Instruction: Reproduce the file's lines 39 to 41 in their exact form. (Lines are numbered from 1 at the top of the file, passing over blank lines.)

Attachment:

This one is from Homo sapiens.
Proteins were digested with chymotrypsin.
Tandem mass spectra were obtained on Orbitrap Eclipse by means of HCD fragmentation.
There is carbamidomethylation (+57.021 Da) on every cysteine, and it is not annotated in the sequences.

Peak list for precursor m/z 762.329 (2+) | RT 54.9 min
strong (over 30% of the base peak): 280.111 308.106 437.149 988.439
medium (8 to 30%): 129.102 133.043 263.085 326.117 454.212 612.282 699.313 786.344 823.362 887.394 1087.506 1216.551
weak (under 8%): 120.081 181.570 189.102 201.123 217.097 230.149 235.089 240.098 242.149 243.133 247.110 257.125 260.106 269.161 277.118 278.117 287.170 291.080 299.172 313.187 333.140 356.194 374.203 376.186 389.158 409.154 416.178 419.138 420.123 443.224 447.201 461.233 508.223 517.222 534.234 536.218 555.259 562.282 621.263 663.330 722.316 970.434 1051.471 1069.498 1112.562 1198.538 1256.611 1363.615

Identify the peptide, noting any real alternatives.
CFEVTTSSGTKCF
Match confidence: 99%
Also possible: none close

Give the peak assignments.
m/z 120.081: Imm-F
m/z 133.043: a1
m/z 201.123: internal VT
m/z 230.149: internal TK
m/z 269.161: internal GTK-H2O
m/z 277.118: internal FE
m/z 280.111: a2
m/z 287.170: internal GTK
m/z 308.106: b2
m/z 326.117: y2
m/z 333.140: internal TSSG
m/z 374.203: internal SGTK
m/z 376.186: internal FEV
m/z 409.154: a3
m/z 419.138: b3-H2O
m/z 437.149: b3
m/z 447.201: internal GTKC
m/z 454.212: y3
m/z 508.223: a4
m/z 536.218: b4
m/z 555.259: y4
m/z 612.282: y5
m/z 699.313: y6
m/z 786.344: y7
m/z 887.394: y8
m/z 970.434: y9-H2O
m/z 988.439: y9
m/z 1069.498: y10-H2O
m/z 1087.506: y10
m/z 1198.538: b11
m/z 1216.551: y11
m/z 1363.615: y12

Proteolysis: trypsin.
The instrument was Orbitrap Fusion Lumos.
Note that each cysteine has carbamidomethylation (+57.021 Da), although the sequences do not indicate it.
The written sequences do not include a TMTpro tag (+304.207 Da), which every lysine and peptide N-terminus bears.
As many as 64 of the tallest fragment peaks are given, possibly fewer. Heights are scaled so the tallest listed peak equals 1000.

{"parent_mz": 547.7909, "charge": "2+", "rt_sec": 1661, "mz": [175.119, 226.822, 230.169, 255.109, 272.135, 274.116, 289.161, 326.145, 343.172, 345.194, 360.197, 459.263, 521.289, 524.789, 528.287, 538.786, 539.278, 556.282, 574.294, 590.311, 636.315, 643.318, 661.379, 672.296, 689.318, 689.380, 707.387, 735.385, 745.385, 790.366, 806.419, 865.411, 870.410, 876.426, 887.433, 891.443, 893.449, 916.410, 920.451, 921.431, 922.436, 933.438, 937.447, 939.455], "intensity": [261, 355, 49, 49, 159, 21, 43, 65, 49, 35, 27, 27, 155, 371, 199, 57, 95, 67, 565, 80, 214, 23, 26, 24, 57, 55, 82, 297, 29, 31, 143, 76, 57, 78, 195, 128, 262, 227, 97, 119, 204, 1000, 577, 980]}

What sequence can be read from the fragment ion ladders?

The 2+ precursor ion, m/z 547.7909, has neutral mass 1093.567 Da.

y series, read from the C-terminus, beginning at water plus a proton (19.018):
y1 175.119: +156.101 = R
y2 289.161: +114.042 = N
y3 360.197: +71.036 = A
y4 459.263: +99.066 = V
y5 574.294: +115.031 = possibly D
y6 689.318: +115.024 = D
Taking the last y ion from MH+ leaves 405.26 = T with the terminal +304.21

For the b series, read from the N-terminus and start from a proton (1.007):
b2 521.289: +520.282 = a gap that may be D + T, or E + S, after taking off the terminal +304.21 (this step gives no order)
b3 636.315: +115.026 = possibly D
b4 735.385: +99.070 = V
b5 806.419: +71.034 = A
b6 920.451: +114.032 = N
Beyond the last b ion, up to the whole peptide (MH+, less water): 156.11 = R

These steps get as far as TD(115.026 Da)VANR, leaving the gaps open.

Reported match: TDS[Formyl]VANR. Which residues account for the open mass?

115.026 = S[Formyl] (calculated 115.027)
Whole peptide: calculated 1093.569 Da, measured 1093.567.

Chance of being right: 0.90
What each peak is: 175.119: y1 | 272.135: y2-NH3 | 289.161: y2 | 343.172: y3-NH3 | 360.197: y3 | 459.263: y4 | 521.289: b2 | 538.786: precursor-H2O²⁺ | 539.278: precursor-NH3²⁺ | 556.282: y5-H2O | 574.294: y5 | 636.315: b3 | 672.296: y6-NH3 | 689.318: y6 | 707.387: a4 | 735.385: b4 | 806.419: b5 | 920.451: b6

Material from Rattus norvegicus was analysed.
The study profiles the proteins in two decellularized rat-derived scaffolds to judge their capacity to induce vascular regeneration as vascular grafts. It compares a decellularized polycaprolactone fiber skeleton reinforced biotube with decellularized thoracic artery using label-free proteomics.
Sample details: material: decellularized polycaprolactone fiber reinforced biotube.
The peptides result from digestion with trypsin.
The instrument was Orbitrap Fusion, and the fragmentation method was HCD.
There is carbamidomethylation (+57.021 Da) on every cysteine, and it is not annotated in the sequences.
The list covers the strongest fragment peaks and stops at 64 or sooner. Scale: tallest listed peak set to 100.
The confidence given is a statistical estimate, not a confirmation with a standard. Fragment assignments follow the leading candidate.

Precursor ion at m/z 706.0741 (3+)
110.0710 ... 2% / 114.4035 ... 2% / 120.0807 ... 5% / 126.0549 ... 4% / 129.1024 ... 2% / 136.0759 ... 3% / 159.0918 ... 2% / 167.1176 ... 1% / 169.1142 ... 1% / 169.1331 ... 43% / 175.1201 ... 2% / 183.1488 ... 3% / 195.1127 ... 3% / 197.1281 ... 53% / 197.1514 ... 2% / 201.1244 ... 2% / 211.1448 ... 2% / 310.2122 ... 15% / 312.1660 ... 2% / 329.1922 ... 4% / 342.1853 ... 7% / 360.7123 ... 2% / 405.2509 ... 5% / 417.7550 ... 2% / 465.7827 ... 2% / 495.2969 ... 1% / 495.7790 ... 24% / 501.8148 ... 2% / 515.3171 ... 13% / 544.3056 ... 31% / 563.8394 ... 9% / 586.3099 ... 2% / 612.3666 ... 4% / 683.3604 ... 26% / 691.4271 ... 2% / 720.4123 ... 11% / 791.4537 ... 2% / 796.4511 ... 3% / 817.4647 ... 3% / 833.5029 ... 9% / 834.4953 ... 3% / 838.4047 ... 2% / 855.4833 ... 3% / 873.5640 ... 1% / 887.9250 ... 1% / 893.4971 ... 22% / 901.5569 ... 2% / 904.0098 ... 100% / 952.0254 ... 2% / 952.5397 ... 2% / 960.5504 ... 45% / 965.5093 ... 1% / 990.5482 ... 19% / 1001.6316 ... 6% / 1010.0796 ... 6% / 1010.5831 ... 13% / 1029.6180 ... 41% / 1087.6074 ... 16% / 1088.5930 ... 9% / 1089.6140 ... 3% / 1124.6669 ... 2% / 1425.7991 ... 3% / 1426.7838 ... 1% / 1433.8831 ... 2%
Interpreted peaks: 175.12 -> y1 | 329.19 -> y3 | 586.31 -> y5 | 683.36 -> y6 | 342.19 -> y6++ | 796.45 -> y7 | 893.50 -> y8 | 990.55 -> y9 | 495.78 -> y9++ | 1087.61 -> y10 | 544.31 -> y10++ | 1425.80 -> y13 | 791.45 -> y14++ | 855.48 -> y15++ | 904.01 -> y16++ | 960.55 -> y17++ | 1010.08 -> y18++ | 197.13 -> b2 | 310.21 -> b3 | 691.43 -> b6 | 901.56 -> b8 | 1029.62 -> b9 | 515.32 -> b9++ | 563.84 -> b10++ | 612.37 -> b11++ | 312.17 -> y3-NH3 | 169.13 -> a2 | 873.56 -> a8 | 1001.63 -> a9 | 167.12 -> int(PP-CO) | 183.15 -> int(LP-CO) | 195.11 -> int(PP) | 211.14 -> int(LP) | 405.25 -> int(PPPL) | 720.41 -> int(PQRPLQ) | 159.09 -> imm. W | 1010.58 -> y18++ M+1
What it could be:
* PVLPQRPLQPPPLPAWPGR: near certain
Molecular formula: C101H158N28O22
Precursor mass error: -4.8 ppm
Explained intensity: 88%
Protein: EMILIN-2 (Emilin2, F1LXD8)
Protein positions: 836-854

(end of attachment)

m/z 970.434: y9-H2O
m/z 988.439: y9
m/z 1069.498: y10-H2O